Commons told cuts create shortage of safe housing for care kids

Housing Secretary sees solution in “the most generous settlement for local government for a decade”.

Homeless child in a doorway

Council funding cuts have created a shortage of safe accommodation for vulnerable children, and now “thousands of at-risk young people are being placed in care homes that are illegal, miles from their school or unregulated”, the Commons has heard.

With the number of children in care tipping a 10 year high, Housing secretary Robert Jenrick was challenged by Labour’s Stephen Morgan to “agree that responsibility for this injustice lies at the feet of his Government”.

Robert Jenrick fell back on “the most generous settlement for local government for a decade” that provide a 4.4% real- terms increase in funding for local government – and included a £1bn grant for social care.

But he acknowledged “important issues that we need to take forward” including issues with supported housing that were being taken forward.

Labour’s John Spellar said that while the settlement offered some relief, children’s care was in crisis and councils needed to know extra funding was coming in every year of the present Parliament – from a government willing to work with councils to ensure that funding settlements reflect the escalating demand for, and cost of, such services.

Jenrick confirmed the social care grant “will continue every year”.

New stats show that the number of children in care has risen by 28% in the past decade, with the LGA saying the system was close breaking point.

That a huge increase in demand is combining with funding shortages to put immense pressure on the ability of councils to support vulnerable children and young people, and provide the early help that can stop children and families reaching crisis point in the first place.

The stats show that 78,150 children are now in care – up from 75,370 in 2018.

A Tory manifesto promise to review of the children’s social care system is said by the LGA to be great opportunity for  work with councils and partners, such as schools, social workers and foster carers to improve the system.

And this collaboration is “vital” if the promised review is to deliver change where it is most needed amid this unprecedented demand.

The LGA sees securing the financial sustainability of services Central as central to this review, being the only way councils can deliver their legal duties, protect the preventative services which support families before they reach crisis point and improve the lives of children and families.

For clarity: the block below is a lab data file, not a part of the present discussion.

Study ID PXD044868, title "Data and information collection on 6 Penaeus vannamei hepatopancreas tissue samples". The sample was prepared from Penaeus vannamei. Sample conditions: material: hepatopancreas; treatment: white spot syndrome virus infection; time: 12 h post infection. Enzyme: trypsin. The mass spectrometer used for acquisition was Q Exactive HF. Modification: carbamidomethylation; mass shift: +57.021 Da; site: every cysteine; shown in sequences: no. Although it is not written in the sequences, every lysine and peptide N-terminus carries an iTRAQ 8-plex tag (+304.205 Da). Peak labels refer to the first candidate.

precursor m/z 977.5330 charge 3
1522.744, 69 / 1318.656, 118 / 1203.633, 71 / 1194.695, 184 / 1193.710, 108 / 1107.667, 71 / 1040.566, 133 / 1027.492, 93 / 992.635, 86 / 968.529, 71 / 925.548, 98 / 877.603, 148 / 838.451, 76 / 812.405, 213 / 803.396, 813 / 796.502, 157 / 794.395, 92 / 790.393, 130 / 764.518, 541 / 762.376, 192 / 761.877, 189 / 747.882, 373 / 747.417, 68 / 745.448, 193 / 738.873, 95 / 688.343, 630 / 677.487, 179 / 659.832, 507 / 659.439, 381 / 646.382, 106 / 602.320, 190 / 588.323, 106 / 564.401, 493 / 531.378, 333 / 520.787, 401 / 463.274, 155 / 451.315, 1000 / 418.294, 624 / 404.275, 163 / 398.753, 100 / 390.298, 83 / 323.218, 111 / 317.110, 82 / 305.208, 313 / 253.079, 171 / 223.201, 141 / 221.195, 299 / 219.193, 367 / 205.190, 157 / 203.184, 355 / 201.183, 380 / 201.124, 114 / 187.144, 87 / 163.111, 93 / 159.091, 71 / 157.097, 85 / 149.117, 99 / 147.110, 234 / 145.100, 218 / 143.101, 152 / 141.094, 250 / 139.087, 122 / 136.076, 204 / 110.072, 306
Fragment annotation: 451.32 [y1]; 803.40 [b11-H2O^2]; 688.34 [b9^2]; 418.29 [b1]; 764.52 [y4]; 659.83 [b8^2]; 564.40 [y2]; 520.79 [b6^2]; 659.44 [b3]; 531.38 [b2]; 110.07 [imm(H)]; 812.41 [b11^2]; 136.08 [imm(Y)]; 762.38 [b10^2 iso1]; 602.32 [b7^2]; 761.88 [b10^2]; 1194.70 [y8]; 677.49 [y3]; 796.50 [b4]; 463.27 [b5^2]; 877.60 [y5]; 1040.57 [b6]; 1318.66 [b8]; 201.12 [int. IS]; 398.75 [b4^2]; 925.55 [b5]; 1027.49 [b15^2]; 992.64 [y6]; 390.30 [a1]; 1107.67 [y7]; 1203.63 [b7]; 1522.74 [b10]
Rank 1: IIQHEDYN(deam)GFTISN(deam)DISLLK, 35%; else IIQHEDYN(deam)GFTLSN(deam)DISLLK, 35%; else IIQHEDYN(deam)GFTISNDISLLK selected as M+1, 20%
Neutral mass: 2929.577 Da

Councils were forced to overspend on their children’s social care budgets by almost £800m last year, despite allocating more money than the previous year to try to keep up with demand.

According to the latest data:

• Councils have seen a 53% increase in children on child protection plans – an additional 18,160 children – in the past decade
• In the past decade, there has been a 139% increase in serious cases, where the council believes a child may be suffering, or likely to suffer, significant harm – an additional 117,070 cases (up to 201,170)
• The age of children in care has been steadily increasing over the past five years. Young people over 10 years old account for 63% of all in care, with teenagers being six times more likely than younger children to be living in residential or secure children’s homes

Cllr Judith Blake, chair of the LGA’s Children and Young People board, said any funding commitment for children’s social care should also enable councils to fully support kinship carers – who provide vital care for children often outside the formal care system, and care leavers, making sure that these young people get the same opportunities as their peers.

She said: “These figures show the sheer scale of the unprecedented demand pressures on children’s services and the care system this decade.

“This is unsustainable. Councils want to make sure that children can get the best, rather than just get by, and that means investing in the right services to reach them at the right time,

“Councils need to be given a seat at the table for the care system review, alongside children, families and partners, to make sure this looks at what really matters and what can really make a difference.

“It needs to ensure that children’s services are fully funded and councils can not only support those children who are in care, but provide the early intervention and prevention support that can stop children and families reaching crisis point in the first place,” she said.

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